Levine said if there was a shortage of skilled workers, demand for them would increase and so would wages.

“When we look at the basic economic indicators, there just doesn’t seem to be a lot of evidence about a skills gap,” Levine said.

Instead, he believes employers may find it hard to fill jobs because they’re paying low wages or expecting too much pre-job training.

Or a lack of transportation may keep workers from connecting with the jobs that aren’t nearby.

“There’s a disconnect between MATC creating these programs, MATC basically creating our supply of skilled workers, and the fact that manufacturers in Milwaukee are not hiring more workers than they have in the past,” Levine said.

Whatever the reason, Manpower’s Layden, said things have to improve.

“Is this skills gap going to close over the next few years?” Wainscott asked.

“I think it needs to. I think for Milwaukee it needs to. For our employers it needs to. It’s keeping people up at night,” Layden said.

Manufacturing is changing to a more computerized, IT-based workforce. So schools like MATC are adjusting to that. But critics said schools and manufacturers have to do a better job of spreading that message.

STEM programs are on the rise, and those are laying a foundation for the type of skills required for the next generation of manufacturing jobs.

View video from wisn.com

From itjungle.com: “What Works for Women in IT” — Obstacles and solutions are a large part of the IT professional’s career choice. Organizations assemble IT staffs to solve business problems. Traditionally, it’s been a man’s world, with women in a decidedly minority role. The IBM midrange community is no different. But last month at the Wisconsin Midrange Computing Professionals Association Technical Conference, a session called Women in IT put the gender topic in a new light.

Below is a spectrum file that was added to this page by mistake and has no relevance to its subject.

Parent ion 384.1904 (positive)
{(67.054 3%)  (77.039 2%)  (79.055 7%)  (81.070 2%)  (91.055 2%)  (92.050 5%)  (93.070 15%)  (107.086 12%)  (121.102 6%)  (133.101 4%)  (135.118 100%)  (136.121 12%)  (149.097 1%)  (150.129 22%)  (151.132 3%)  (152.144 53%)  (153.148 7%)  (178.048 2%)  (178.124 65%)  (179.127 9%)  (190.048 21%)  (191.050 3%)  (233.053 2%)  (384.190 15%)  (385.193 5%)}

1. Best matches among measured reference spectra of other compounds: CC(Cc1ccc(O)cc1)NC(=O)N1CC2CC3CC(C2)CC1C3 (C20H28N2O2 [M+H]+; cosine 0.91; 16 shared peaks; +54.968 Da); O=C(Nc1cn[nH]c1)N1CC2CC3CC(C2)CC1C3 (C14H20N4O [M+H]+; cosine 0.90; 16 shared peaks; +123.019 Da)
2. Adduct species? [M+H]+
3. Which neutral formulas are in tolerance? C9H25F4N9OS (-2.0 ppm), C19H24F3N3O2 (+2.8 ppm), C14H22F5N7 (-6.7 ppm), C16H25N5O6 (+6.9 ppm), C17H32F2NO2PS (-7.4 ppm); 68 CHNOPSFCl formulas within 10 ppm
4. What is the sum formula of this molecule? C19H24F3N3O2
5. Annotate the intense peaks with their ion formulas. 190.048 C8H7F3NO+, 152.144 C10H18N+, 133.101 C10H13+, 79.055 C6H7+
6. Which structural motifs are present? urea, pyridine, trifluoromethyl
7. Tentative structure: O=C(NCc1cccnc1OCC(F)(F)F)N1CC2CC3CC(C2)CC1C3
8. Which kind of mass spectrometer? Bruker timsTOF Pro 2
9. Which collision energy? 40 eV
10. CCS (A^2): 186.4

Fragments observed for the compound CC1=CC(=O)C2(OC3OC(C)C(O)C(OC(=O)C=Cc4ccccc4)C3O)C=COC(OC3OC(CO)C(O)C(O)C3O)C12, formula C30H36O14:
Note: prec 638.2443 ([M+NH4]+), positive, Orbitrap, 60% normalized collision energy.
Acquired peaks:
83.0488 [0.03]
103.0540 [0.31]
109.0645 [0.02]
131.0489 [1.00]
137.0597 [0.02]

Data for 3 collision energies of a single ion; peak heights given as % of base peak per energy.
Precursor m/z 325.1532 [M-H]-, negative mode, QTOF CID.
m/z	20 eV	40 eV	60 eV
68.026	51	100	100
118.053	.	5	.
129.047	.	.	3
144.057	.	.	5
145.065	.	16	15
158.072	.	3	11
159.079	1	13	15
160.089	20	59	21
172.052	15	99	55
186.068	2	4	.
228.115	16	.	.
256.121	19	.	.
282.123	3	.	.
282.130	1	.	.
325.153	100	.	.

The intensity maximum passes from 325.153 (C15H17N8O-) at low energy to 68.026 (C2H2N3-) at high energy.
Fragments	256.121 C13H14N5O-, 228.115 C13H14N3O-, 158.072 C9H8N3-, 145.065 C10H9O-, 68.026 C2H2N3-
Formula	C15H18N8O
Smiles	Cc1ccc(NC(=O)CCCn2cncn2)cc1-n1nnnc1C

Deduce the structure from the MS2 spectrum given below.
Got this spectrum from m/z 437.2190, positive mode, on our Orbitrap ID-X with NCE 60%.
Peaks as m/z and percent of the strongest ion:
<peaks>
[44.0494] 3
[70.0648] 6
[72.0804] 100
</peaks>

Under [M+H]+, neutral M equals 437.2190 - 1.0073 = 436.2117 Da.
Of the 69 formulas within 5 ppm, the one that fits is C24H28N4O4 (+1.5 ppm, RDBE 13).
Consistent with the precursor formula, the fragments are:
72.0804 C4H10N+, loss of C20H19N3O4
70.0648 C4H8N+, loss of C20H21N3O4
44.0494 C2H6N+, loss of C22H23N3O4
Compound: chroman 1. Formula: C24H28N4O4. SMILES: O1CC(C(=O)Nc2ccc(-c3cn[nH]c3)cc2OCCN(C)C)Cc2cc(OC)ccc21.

The role of women in IT is changing. And it’s not changing because we’ve all sat around and waited for change to happen on its own accord. It’s changing because there are people who want it to change and because it’s time for change.

According to the 2013 statistics by the U.S. Department of Labor, 57 percent of professional occupations in the U.S. workforce are held by women, yet only 26 percent of professional computing occupations in the U.S. workforce are held by women. If the number of women in IT careers doubled, it would still fall short of current benchmark for professional women in all categories. Obviously, there is room for improvement.